Costs continually rising.
Wages going higher (giving Government additional tax revenues from bracket creep).
Asset prices rising.
Rental income adjusted to CPI.
We’ve been conditioned to make financial decisions based on inflation.
What if inflation is replaced by deflation?
A few years ago this was a virtually unthinkable possibility.
It was widely believed that central banks could produce inflation with a flick of the printing press switch.
But, as we’ve seen in recent times, it’s not that easy.
The warning signs of an impending deflationary world are starting to come into focus.
Low wage growth. Below par GDP growth. Rising interest rates diverting more disposable income to debt servicing.
While inflation has been difficult to manufacture in the economy, it’s been a very different story in financial markets.
Asset prices — property, shares, cryptos, art works — have all inflated well beyond historical norms. Crazy…that’s the only word you can use to describe the prices being paid for assets.
In due course sanity will prevail…and when it does, it’ll destroy the retirement plans of millions of people.
Prepare for deflation
You need to seriously consider a complete about-face in how the economy functions.
This warning comes from Stanley Druckenmiller.
The name may not be familiar to you. Here’s a bit of background.
Ken Langone is the 82-year-old co-founder of Home Depot (according to Forbes his personal wealth is US$2.7 billion) said this recently…
‘Stanley and I go back 40 years. He is a devoted husband, father and friend. He is as fine a human being as I know, and he is one of the most successful investors in America. I have been investing with him for 40 years, we have never had a down year.’
According to long-time investors, Stanley Druckenmiller has returned — on average — around 30% per annum…and has never had a down year. That’s pretty impressive.
Today, Druckenmiller mostly manages his own wealth…estimated to be close to US$5 billion.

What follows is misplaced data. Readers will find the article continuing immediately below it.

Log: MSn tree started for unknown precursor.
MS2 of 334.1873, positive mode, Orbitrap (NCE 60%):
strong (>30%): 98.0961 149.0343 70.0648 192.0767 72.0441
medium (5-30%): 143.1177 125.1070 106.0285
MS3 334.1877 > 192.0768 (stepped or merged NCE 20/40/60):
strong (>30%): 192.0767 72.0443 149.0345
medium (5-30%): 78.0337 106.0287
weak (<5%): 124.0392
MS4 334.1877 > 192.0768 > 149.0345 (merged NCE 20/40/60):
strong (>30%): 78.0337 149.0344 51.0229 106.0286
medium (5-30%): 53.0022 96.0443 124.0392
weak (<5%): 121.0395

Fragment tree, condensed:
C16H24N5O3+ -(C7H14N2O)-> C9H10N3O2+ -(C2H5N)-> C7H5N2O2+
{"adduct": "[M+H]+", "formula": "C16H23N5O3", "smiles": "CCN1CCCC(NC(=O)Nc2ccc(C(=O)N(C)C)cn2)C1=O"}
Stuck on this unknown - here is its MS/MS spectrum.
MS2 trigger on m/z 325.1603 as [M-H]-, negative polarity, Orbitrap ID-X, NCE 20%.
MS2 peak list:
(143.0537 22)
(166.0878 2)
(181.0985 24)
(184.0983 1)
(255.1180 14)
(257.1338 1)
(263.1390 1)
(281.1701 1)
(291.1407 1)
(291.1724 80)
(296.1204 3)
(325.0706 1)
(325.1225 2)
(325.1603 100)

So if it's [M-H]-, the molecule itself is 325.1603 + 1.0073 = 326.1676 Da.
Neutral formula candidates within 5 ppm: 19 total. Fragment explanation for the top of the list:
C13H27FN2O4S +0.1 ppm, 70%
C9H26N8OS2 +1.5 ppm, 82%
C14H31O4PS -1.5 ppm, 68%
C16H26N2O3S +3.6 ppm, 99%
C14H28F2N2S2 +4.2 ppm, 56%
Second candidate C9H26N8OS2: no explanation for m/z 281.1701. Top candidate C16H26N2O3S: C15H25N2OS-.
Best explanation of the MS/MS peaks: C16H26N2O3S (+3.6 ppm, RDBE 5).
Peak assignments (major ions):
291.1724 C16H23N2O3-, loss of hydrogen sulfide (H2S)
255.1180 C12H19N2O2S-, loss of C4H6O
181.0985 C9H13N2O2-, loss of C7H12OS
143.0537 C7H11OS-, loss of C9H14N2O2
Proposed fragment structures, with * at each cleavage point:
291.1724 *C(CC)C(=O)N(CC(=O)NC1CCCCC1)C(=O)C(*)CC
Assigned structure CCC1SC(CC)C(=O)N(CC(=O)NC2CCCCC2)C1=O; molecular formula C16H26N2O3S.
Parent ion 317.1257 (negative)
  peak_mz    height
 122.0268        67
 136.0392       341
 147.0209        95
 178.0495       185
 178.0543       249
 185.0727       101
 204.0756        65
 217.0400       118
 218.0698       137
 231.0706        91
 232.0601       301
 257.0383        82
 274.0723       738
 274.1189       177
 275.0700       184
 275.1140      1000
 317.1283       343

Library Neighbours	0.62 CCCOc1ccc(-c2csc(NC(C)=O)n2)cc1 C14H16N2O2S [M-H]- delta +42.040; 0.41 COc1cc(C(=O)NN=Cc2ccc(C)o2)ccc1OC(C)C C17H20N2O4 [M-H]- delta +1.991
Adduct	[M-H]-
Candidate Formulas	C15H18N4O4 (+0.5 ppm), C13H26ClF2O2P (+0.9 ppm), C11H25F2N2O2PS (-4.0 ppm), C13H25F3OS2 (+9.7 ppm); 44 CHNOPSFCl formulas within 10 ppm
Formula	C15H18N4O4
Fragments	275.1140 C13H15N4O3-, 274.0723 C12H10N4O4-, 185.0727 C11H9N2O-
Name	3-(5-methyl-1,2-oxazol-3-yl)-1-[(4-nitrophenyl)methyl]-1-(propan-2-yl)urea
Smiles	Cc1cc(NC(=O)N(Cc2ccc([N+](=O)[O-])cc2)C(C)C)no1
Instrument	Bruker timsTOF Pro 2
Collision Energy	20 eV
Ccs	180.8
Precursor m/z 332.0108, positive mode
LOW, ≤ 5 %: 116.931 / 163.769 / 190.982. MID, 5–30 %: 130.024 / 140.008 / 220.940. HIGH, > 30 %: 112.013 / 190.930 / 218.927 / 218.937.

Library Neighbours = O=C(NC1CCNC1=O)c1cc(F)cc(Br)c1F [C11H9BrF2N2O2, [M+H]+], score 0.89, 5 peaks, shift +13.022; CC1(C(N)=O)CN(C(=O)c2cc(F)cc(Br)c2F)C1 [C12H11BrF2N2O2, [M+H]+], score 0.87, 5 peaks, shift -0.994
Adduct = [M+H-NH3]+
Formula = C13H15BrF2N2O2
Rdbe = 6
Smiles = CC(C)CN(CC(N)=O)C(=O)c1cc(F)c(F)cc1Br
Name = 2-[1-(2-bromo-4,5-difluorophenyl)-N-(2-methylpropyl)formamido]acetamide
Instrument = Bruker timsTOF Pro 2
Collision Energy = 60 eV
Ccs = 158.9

Stanley Druckenmiller is a seriously smart guy…when he talks we need to listen.
And this is what he’s saying …
‘If I were trying to create a deflationary bust, I would do exact exactly what the world’s central bankers have been doing the last six years.’
The excessive (and cheap) liquidity provided by central banks bought us a decade of false prosperity. Nothing has been fixed.
Deficits are growing larger. Debt levels continue to increase. Speculation is rampant.
We’ve been set up for a massive fail…it’ll be Great Depression-like in its impact.
As asset prices deflate — resulting in losses that no financial planning software ever factored into its forecasts — spending is going to contract…severely.
Retirement capital, housed in superannuation, account-based pensions and/or rental properties, will shrink in value…and it’ll be decades before an investor’s dollar will be made whole again.
People will spend with caution. This is a deflationary spiral.
Government deficits — due to higher unemployment, lower tax revenues and rising welfare payments — will go much further into the red.
To stem the losses, asset and income tests will be tightened up considerably.
The age for pension eligibility will be extended well beyond 67.
Superannuation and account-based pension funds will be taxed at higher rates.
Funding a multi-decade long retirement with less capital and reduced Government funding is going to be an almost impossible undertaking.
But, the catch-22 is will people (with insufficient means to retire) be able to stay in the workforce with AI and robotics making people redundant?
The best advice I can give to anyone approaching retirement age is to be defensive with your capital — cash up before the deflationary bust hits and try to improve your skill set…to remain relevant in the fast-changing employment environment.
Editor, The Gowdie Letter